One useful method to interpret the results for each site individually is to determine the wind speed for a given return period. This is very important from the structural engineering standpoint as the engineers can determine the appropriate wind speed strength or the design wind speed for a given certain life of a structure. The ASCE 7 wind speed map for the United States is based upon a 50 year recurrence level, which presumes that 50 years is the useful life expectancy of a facility (ASCE Standard No. 7-98, 2000).

The winds for specified return periods (Fig. 3-7) are calculated by the following procedure developed by Batts et al. (1980).

First, the wind speeds are ranked by their magnitude as Wi, where i = 1 is the smallest through i = 1000, the largest. Then, the cumulative probability of occurrence of wind is obtained based on the assumption that the storm occurrences follow a Poisson distribution with a mean annual rate of occurrence as given in Table 2.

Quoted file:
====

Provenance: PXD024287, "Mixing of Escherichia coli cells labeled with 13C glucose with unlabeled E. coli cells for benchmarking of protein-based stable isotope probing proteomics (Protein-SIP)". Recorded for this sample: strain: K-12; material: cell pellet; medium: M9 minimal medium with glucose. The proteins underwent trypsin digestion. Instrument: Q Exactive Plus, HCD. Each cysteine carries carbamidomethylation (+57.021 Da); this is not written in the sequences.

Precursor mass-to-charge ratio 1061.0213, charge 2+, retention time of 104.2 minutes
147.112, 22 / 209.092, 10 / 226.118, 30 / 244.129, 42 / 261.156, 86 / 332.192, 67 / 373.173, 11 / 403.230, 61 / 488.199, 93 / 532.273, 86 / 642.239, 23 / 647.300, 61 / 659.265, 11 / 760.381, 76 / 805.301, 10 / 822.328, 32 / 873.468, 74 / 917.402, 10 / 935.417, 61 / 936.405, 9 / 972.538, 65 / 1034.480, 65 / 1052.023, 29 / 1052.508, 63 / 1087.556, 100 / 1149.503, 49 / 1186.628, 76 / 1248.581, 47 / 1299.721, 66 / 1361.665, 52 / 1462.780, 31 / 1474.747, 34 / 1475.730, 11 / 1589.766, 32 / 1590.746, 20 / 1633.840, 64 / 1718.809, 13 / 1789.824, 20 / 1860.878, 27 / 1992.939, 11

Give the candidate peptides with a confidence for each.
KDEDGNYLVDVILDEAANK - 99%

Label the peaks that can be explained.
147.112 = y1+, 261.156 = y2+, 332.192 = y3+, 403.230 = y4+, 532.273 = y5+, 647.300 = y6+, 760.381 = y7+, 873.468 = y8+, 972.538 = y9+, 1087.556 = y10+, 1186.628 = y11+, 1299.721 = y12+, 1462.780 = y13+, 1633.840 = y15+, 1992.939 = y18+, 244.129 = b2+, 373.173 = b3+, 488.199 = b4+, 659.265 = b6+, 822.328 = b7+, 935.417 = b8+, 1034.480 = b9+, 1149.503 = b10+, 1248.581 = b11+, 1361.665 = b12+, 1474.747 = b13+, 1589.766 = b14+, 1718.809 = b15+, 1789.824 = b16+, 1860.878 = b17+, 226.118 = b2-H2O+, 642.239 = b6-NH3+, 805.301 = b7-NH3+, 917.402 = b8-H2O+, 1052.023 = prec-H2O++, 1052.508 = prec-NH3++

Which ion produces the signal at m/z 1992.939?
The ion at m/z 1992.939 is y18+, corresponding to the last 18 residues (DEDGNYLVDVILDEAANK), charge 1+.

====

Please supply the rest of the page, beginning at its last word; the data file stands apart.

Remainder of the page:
The annual probability of occurrence is then determined as:


and the associated mean return period (mean recurrence interval) in years is given by:


Fig. 3: Wind speed return period for Khulna

Fig. 4: Wind speed return period for Barisal

Fig. 5: Wind speed return period for Noakhali

Fig. 6: Wind speed return period for Chittagong
X = Variable of interest, which is the wind speed W
xi = Ranked value of the wind speed W
I = Rank of event with i = 1 smallest and i = I largestI=Total number of events in simulation = 1000
I = Total number of eventsin simulation
n = Mean number of storms per year

Table 2: Frequency of occurrence of landfalling cyclones (Islam, 2006)

Fig. 7: Wind speed return period for Cox’s Bazar